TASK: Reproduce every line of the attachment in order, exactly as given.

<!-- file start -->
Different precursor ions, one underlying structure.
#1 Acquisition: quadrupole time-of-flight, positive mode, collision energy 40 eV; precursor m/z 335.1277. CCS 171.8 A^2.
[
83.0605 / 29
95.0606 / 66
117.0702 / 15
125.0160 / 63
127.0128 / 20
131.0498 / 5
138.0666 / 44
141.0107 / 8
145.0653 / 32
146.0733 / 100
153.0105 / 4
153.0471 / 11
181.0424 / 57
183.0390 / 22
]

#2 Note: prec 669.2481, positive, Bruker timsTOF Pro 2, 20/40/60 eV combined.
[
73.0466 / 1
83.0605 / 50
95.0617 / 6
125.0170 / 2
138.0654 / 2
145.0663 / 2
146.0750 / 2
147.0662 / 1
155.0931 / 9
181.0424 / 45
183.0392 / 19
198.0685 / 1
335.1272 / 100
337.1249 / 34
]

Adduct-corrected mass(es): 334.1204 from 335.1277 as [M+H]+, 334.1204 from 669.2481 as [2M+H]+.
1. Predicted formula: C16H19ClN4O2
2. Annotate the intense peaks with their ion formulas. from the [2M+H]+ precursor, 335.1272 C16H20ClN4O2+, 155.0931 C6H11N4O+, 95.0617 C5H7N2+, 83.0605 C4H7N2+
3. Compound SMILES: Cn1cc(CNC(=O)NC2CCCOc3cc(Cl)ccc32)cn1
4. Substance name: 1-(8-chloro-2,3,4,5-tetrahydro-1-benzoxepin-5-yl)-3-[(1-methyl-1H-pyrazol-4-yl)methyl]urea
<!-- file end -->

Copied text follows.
Different precursor ions, one underlying structure.
#1 Acquisition: quadrupole time-of-flight, positive mode, collision energy 40 eV; precursor m/z 335.1277. CCS 171.8 A^2.
[
83.0605 / 29
95.0606 / 66
117.0702 / 15
125.0160 / 63
127.0128 / 20
131.0498 / 5
138.0666 / 44
141.0107 / 8
145.0653 / 32
146.0733 / 100
153.0105 / 4
153.0471 / 11
181.0424 / 57
183.0390 / 22
]

#2 Note: prec 669.2481, positive, Bruker timsTOF Pro 2, 20/40/60 eV combined.
[
73.0466 / 1
83.0605 / 50
95.0617 / 6
125.0170 / 2
138.0654 / 2
145.0663 / 2
146.0750 / 2
147.0662 / 1
155.0931 / 9
181.0424 / 45
183.0392 / 19
198.0685 / 1
335.1272 / 100
337.1249 / 34
]

Adduct-corrected mass(es): 334.1204 from 335.1277 as [M+H]+, 334.1204 from 669.2481 as [2M+H]+.
1. Predicted formula: C16H19ClN4O2
2. Annotate the intense peaks with their ion formulas. from the [2M+H]+ precursor, 335.1272 C16H20ClN4O2+, 155.0931 C6H11N4O+, 95.0617 C5H7N2+, 83.0605 C4H7N2+
3. Compound SMILES: Cn1cc(CNC(=O)NC2CCCOc3cc(Cl)ccc32)cn1
4. Substance name: 1-(8-chloro-2,3,4,5-tetrahydro-1-benzoxepin-5-yl)-3-[(1-methyl-1H-pyrazol-4-yl)methyl]urea